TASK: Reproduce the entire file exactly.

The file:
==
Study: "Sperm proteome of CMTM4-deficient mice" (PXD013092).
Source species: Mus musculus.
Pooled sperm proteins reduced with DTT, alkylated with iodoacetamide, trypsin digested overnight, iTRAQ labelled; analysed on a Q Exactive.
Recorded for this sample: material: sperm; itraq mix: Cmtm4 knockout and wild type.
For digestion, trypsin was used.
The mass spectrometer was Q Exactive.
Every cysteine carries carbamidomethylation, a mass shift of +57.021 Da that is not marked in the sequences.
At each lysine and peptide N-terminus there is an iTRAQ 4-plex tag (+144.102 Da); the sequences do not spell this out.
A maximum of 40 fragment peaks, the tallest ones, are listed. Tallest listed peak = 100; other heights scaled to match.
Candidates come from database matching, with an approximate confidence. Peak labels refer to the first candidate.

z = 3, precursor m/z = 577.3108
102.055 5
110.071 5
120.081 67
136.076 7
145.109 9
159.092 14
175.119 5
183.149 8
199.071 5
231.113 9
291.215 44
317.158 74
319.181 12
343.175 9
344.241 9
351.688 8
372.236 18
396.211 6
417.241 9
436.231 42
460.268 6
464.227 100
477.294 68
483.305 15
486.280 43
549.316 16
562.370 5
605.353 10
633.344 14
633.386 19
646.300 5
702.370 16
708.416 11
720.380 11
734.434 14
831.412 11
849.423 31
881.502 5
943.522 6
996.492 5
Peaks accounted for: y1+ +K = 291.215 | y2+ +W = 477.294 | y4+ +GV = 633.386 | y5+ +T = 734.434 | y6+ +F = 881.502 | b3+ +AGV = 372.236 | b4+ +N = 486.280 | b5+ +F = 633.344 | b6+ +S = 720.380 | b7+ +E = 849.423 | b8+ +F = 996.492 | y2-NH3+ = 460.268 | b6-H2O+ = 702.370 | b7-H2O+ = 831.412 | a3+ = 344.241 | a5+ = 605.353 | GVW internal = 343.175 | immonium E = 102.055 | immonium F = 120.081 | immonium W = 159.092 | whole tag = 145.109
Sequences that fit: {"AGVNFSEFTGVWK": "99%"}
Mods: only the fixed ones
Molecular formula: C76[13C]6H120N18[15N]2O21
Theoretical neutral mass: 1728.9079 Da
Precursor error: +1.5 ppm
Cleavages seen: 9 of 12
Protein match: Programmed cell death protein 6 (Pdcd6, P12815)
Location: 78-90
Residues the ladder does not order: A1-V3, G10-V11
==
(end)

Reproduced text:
Study: "Sperm proteome of CMTM4-deficient mice" (PXD013092).
Source species: Mus musculus.
Pooled sperm proteins reduced with DTT, alkylated with iodoacetamide, trypsin digested overnight, iTRAQ labelled; analysed on a Q Exactive.
Recorded for this sample: material: sperm; itraq mix: Cmtm4 knockout and wild type.
For digestion, trypsin was used.
The mass spectrometer was Q Exactive.
Every cysteine carries carbamidomethylation, a mass shift of +57.021 Da that is not marked in the sequences.
At each lysine and peptide N-terminus there is an iTRAQ 4-plex tag (+144.102 Da); the sequences do not spell this out.
A maximum of 40 fragment peaks, the tallest ones, are listed. Tallest listed peak = 100; other heights scaled to match.
Candidates come from database matching, with an approximate confidence. Peak labels refer to the first candidate.

z = 3, precursor m/z = 577.3108
102.055 5
110.071 5
120.081 67
136.076 7
145.109 9
159.092 14
175.119 5
183.149 8
199.071 5
231.113 9
291.215 44
317.158 74
319.181 12
343.175 9
344.241 9
351.688 8
372.236 18
396.211 6
417.241 9
436.231 42
460.268 6
464.227 100
477.294 68
483.305 15
486.280 43
549.316 16
562.370 5
605.353 10
633.344 14
633.386 19
646.300 5
702.370 16
708.416 11
720.380 11
734.434 14
831.412 11
849.423 31
881.502 5
943.522 6
996.492 5
Peaks accounted for: y1+ +K = 291.215 | y2+ +W = 477.294 | y4+ +GV = 633.386 | y5+ +T = 734.434 | y6+ +F = 881.502 | b3+ +AGV = 372.236 | b4+ +N = 486.280 | b5+ +F = 633.344 | b6+ +S = 720.380 | b7+ +E = 849.423 | b8+ +F = 996.492 | y2-NH3+ = 460.268 | b6-H2O+ = 702.370 | b7-H2O+ = 831.412 | a3+ = 344.241 | a5+ = 605.353 | GVW internal = 343.175 | immonium E = 102.055 | immonium F = 120.081 | immonium W = 159.092 | whole tag = 145.109
Sequences that fit: {"AGVNFSEFTGVWK": "99%"}
Mods: only the fixed ones
Molecular formula: C76[13C]6H120N18[15N]2O21
Theoretical neutral mass: 1728.9079 Da
Precursor error: +1.5 ppm
Cleavages seen: 9 of 12
Protein match: Programmed cell death protein 6 (Pdcd6, P12815)
Location: 78-90
Residues the ladder does not order: A1-V3, G10-V11